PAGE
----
Forest & Bird wants $500 million government fund to protect communities at risk of flooding
Forest & Bird is calling on the government to develop a national plan to protect communities and wildlife in the face of increased flooding – and wants a $500 million flood mitigation fund to be created to achieve this.
The call comes in a report, Tukua Ngā Awa Kia Rere/Making Room for Rivers, which says allowing rivers to reclaim parts of their natural floodplains in strategic locations would protect communities from devastating floods while increasing biodiversity. and local recreational opportunities.
However, a landowner whose land could be sacrificed to the Waiho River near Franz Josef says the only sensible and cheapest solution is to keep building flood walls and stopping banks to protect the property.
A recent government report identified dozens of communities at serious risk of flooding.
* Flood protection is cut by $150million a year as councils grapple with the impact of climate change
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* Communities at risk will only survive if central government helps fund flood protection
Franz Josef was not one of them, despite a plan to buy back flood-prone farmland on the south side of the Waiho River that had been mooted for several years.
The West Coast Regional Council sees managed retirement as a longer-term solution to city risk than building more stop banks. It would be 2,500 hectares of private land with a capital value of $30 million.
The government has spent $12 million on new dams along the northern banks of the river, but has put a further $12 million on hold to consider a longer-term solution for the southern side.
The Waiho River rises at a rate of about 30 cm per year.
A 2019 flood that wiped out the State Highway 6 Waiho (Waiau) River Bridge also swept away several farms on the rich Waiho Flats that stretch about 6 miles to the mouth of the river, destroying fences, washing away silt on pastures and harming livestock.
Farmer Peter Dennehy, owner of a 300 ha dairy and beef farm, is one of five landowners on the south side.
“This has all been going on for years, not months, and we just watch our land go down the river.
“They held a carrot in front of us that they were going to buy this place back – I don’t think they know what they’re doing. They don’t have a plan,” he said.
He thought the “only sensible and cheapest option” was to build stop banks, as he understood that the river was just as likely to move north as it did south.
The council built arresting banks to the north after nearly 200 people had to be evacuated when the Waiho River overflowed in 2016, carving a new path through the Mueller Hotel.
“He wants to go in that direction but they stopped him because it would have destroyed the school and the road. They could redeem us and the river could naturally move north, and they threw all these people away for nothing,” he said.
Dennehy said pulling out of the south side would be “astronomically expensive” and would involve moving the highway and the Waiho Bridge.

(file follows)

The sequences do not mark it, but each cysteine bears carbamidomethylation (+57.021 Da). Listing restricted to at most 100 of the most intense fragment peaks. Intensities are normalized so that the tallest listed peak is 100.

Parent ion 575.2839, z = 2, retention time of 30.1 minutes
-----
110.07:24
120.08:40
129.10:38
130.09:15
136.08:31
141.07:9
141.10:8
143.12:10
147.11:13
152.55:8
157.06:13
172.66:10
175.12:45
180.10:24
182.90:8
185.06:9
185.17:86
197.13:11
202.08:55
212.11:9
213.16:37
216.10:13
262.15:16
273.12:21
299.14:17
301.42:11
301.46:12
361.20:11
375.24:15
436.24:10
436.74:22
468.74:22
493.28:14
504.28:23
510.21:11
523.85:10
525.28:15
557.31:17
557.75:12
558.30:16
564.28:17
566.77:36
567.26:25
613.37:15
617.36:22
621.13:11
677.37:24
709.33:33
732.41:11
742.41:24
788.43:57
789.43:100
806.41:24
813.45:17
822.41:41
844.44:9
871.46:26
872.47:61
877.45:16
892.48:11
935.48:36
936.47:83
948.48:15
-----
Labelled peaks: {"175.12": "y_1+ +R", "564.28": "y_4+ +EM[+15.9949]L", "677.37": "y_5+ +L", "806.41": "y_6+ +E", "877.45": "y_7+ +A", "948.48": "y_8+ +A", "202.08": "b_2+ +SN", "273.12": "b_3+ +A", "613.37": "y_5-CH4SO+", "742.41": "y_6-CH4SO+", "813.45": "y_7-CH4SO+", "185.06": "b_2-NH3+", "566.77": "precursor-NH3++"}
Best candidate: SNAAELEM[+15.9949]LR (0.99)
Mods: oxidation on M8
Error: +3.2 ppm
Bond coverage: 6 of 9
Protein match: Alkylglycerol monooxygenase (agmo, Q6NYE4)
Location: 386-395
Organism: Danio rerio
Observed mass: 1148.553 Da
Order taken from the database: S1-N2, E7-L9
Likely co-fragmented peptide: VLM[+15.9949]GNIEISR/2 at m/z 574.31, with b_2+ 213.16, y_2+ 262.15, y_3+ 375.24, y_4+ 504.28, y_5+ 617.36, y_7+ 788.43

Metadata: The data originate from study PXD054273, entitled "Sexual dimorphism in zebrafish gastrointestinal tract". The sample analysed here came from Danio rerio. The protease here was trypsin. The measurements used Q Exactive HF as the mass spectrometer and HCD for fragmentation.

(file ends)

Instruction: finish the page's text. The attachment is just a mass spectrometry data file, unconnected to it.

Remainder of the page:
“Money is one thing, but we wouldn’t be able to get equivalent land on the west coast and build a sustainable business. We’ve spent 100 years making it productive. It’s not just the cost of land, it’s lost production.
Flood Plain Reclamation
Forest & Bird freshwater advocate Tom Kay said Room for Rivers projects have been successfully implemented overseas.
“We would like to put something in front of government and councils to help them understand the concept. We will also encourage political parties to adopt these actions in their election manifestos,” he said.
“When we protect nature, we also protect our homes and our communities. It’s a win-win solution.
The proposal included consulting flood management experts to develop a national plan and creating a questionable $500 million flood mitigation fund to help councils undertake Room for Rivers projects in their communities and educate the public on the benefits of working with nature to reduce flood risk. .
Kay said more than 100 cities and towns across the country had families and communities living along rivers or in floodplains protected by flood mitigation programs.
However, they would see increased rainfall and greater flooding as the effects of climate change continue.
Allowing rivers to overflow safely onto adjacent land would allow for more riparian planting, restoration of wetlands and carbon sequestration, increased groundwater recharge, restoration of riverine habitat for fish and native birds and recreational opportunities for people, he said.
Climate Change Minister James Shaw said the National Adaptation Plan would enable communities to plan and prepare for inevitable climate impacts by giving them better information, better data and more support to make their own decisions. .
“Managed retirement is just one of many adaptation options for communities in high-risk areas. In some cases, retirement may be a last resort, and in all cases the costs and benefits will need to be carefully weighed,” he said.
The government’s national adaptation plan foresees that the costs of the managed pension would be shared between owners, local and central governments, insurance companies and banks.
The plan also says legislation would be needed to support managed retirement, including reform of the Resource Management Act and a new Climate Adaptation Bill, which will set the framework for managed retirement and should be completed next year.